A friend of mine (Fifi) convinced me to do this post as this is definitely something that many MANY African students who have left motherland are experiencing. I get you, the struggle is REAL! No need to despair though-you are not alone in this.As the “culture shock curve shows”, it will take you some time-but you will adapt eventually
Here’s 10 things that I struggled with as a young Congolese woman
- Music: You will definitely find it different FOSHO (the South African slang of “for SURE!”) A lot of people (especially those with a lower concentration of melanin :D) tended to prefer pop’n rock music and this is was played at parties most of the time. As a Congolese, it took some getting used ….as nothing got me grooving like Afrobeats and R&B. Give me Koffi Olomide’s Ndombolo, PSquare’s Chop da Money, D’Banj, Tiwa Savage, Fally Ipupa anytime, any day!
- Sense of Humor: For some reason, I simply could not get the jokes…maybe it was a language thing, or simply cultural. The whole class would laugh, then my generous friend would explain to me slowly what the lecturer said-and I would still not get it..lol! Sense of humour is strongly linked to a country and culture…it takes some getting used to & gets better with time.
- Social activities: Let me just say that I got introduced to (and now like it) walks, hikes, go-karting, sight seeing, museums, theater and plays, theme parties, etc.
- Hot drinks (coffee and tea): This for all my central African readers as we did not really grow up offering each other tea and coffee during the day (no body got time for that quite frankly when its like 30 something degrees and it’s humid…lol!). Fast forward a few years later, and a bit of an open mind-I am now a proud and self proclaimed coffee addict and perpetual tea drinker.
- Time & planning: African Time (AF) means different things across the continent e.g.in Congo-basically everything is delayed by 2 hrs…I am told in Zim, it is ~ 1hr, in South Africa ~ 15-30 min. Truth is African time outside of Africa does not really exist…people plan and schedule everything …even social meet-ups (don’t assume you can just rock up at your friend’s place…ask them for a suitable time).
- Money Matters: This is probably true for Southern Africans too since I find that money tends to be a taboo subject among my Southern African friends (even when fairly close). Rule #1 you do not discuss money, rule #2: do not borrow money BUT if you do, make sure you pay it ahead of time. While very acceptable for friends to continuously borrow from each other in Central Africa, it is not the case else where.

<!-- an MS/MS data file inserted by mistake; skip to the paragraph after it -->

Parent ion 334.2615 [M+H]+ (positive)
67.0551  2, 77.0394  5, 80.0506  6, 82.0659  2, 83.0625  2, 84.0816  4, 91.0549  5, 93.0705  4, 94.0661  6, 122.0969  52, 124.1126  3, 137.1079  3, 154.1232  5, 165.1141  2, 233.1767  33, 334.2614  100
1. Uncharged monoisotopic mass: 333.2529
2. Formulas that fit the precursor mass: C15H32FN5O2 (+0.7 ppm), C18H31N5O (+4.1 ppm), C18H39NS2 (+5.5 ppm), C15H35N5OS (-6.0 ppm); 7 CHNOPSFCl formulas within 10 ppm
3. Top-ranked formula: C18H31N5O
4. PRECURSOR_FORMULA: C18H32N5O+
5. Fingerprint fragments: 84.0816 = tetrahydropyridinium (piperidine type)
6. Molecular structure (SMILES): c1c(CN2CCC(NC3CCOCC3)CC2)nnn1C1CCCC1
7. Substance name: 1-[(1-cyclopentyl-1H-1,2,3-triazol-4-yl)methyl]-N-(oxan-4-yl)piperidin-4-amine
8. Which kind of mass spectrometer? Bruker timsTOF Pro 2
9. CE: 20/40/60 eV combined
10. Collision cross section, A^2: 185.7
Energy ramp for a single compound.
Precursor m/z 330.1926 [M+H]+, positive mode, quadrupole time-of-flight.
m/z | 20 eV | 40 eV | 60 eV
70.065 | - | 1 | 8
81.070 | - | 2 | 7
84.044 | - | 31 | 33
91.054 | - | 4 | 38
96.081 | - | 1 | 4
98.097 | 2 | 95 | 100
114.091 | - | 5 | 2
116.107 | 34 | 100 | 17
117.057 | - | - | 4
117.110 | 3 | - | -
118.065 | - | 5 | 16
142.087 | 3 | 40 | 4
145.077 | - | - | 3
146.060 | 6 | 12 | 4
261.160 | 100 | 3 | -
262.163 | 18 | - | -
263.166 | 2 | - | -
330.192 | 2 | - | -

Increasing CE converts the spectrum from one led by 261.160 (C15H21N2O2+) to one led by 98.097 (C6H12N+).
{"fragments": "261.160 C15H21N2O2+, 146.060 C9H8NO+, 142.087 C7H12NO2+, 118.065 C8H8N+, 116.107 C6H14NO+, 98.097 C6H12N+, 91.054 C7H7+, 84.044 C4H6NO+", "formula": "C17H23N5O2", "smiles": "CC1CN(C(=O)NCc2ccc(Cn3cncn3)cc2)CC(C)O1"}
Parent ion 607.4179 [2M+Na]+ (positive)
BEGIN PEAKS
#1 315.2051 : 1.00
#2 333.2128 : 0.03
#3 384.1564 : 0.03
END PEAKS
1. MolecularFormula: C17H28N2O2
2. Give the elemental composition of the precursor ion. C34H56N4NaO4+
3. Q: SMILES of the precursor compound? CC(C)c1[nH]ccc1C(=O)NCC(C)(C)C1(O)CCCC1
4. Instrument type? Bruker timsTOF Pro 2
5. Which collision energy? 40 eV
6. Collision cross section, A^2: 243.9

- Eating out: Every central African has been victim of this at least once in their life i.e. That moment when you were invited to a restaurant and thought that meant free lunch and did not bring your wallet-BIG mistake :D! Bring and share is the norm-always bring your own money and if you are not in a position to pay for yourself-rather decline the invitation.
- Conversation tone: I, as a Congolese, am guilty of this. When around my homies-I tend to be at least 2-3 times louder than I usually am (it’s not my fault…we just get passionate about things :D…it always end up sounding like we are having a HUGE argument, even if we are discussing Fally Ipupa (https://en.wikipedia.org/wiki/Fally_Ipupa)’s new album. Be mindful of people around you, and if planning a get together just notify your neighbors in advance-they at the very least will not call the police on you and/or will appreciate it 😀
- Food: Eish! A few traumatic ones that come to mind: broccoli, seared/medium-rare anything! (don’t get this medium rare business really… but I do love sushi though :D), cream soda, etc.
- Personal space: I don’t think I know what is personal space or when it applies and not.But yes…it is a thang :D! I have just learnt to gage how people around react around me and use that as an indicator, that’s my advice to you… you wanting to help may be seen as forcing yourself into someone else’s business, or spending too much time with that person (makes you annoying),etc etc.Respect their space & if in doubt-ask rather ask 😀
Would love to hear if you think there is anything missing from the list as an African student already studying abroad, and/or if you are planning to go study in the future. Stay well until my next post 😉